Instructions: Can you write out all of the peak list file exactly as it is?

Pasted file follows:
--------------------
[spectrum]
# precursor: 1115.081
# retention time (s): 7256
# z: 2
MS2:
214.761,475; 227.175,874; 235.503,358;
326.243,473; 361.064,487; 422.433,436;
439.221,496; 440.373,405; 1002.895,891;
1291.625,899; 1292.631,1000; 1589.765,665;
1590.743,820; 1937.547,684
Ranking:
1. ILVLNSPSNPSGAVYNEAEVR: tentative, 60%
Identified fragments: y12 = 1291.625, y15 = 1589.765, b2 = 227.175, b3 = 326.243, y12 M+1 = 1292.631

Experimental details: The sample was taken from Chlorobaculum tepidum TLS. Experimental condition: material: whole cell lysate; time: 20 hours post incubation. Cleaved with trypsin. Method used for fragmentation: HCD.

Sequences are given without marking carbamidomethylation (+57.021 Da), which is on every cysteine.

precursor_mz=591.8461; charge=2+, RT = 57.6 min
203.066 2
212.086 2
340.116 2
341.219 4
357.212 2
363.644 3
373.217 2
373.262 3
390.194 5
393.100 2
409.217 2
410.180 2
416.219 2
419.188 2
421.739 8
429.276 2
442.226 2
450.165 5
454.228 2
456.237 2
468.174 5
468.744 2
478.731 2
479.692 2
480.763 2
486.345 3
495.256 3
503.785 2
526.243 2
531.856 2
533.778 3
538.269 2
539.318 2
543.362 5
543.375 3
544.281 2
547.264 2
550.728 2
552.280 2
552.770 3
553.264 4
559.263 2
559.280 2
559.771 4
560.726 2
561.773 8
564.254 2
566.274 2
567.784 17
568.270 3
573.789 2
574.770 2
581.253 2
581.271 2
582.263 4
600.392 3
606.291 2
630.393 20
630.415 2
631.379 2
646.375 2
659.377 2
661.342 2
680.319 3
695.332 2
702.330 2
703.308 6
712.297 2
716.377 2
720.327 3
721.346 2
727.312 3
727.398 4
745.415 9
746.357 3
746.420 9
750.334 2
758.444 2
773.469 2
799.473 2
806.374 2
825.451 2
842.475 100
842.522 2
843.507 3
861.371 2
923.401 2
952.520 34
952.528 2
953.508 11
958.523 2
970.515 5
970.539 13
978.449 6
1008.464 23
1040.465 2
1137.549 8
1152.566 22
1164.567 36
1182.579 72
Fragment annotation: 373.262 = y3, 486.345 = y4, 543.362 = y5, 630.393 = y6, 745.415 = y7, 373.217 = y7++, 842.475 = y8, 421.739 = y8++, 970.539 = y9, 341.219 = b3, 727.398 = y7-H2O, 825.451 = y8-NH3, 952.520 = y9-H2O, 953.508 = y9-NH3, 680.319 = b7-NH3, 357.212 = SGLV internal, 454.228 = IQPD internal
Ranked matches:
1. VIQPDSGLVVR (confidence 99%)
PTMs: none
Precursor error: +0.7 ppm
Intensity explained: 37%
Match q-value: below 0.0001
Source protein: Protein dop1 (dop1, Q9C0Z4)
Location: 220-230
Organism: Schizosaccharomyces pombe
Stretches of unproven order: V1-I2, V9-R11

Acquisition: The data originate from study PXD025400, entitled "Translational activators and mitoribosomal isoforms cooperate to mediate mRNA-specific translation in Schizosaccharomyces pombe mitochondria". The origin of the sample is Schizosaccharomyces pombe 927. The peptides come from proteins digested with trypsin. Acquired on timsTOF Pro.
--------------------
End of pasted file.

[spectrum]
# precursor: 1115.081
# retention time (s): 7256
# z: 2
MS2:
214.761,475; 227.175,874; 235.503,358;
326.243,473; 361.064,487; 422.433,436;
439.221,496; 440.373,405; 1002.895,891;
1291.625,899; 1292.631,1000; 1589.765,665;
1590.743,820; 1937.547,684
Ranking:
1. ILVLNSPSNPSGAVYNEAEVR: tentative, 60%
Identified fragments: y12 = 1291.625, y15 = 1589.765, b2 = 227.175, b3 = 326.243, y12 M+1 = 1292.631

Experimental details: The sample was taken from Chlorobaculum tepidum TLS. Experimental condition: material: whole cell lysate; time: 20 hours post incubation. Cleaved with trypsin. Method used for fragmentation: HCD.

Sequences are given without marking carbamidomethylation (+57.021 Da), which is on every cysteine.

precursor_mz=591.8461; charge=2+, RT = 57.6 min
203.066 2
212.086 2
340.116 2
341.219 4
357.212 2
363.644 3
373.217 2
373.262 3
390.194 5
393.100 2
409.217 2
410.180 2
416.219 2
419.188 2
421.739 8
429.276 2
442.226 2
450.165 5
454.228 2
456.237 2
468.174 5
468.744 2
478.731 2
479.692 2
480.763 2
486.345 3
495.256 3
503.785 2
526.243 2
531.856 2
533.778 3
538.269 2
539.318 2
543.362 5
543.375 3
544.281 2
547.264 2
550.728 2
552.280 2
552.770 3
553.264 4
559.263 2
559.280 2
559.771 4
560.726 2
561.773 8
564.254 2
566.274 2
567.784 17
568.270 3
573.789 2
574.770 2
581.253 2
581.271 2
582.263 4
600.392 3
606.291 2
630.393 20
630.415 2
631.379 2
646.375 2
659.377 2
661.342 2
680.319 3
695.332 2
702.330 2
703.308 6
712.297 2
716.377 2
720.327 3
721.346 2
727.312 3
727.398 4
745.415 9
746.357 3
746.420 9
750.334 2
758.444 2
773.469 2
799.473 2
806.374 2
825.451 2
842.475 100
842.522 2
843.507 3
861.371 2
923.401 2
952.520 34
952.528 2
953.508 11
958.523 2
970.515 5
970.539 13
978.449 6
1008.464 23
1040.465 2
1137.549 8
1152.566 22
1164.567 36
1182.579 72
Fragment annotation: 373.262 = y3, 486.345 = y4, 543.362 = y5, 630.393 = y6, 745.415 = y7, 373.217 = y7++, 842.475 = y8, 421.739 = y8++, 970.539 = y9, 341.219 = b3, 727.398 = y7-H2O, 825.451 = y8-NH3, 952.520 = y9-H2O, 953.508 = y9-NH3, 680.319 = b7-NH3, 357.212 = SGLV internal, 454.228 = IQPD internal
Ranked matches:
1. VIQPDSGLVVR (confidence 99%)
PTMs: none
Precursor error: +0.7 ppm
Intensity explained: 37%
Match q-value: below 0.0001
Source protein: Protein dop1 (dop1, Q9C0Z4)
Location: 220-230
Organism: Schizosaccharomyces pombe
Stretches of unproven order: V1-I2, V9-R11

Acquisition: The data originate from study PXD025400, entitled "Translational activators and mitoribosomal isoforms cooperate to mediate mRNA-specific translation in Schizosaccharomyces pombe mitochondria". The origin of the sample is Schizosaccharomyces pombe 927. The peptides come from proteins digested with trypsin. Acquired on timsTOF Pro.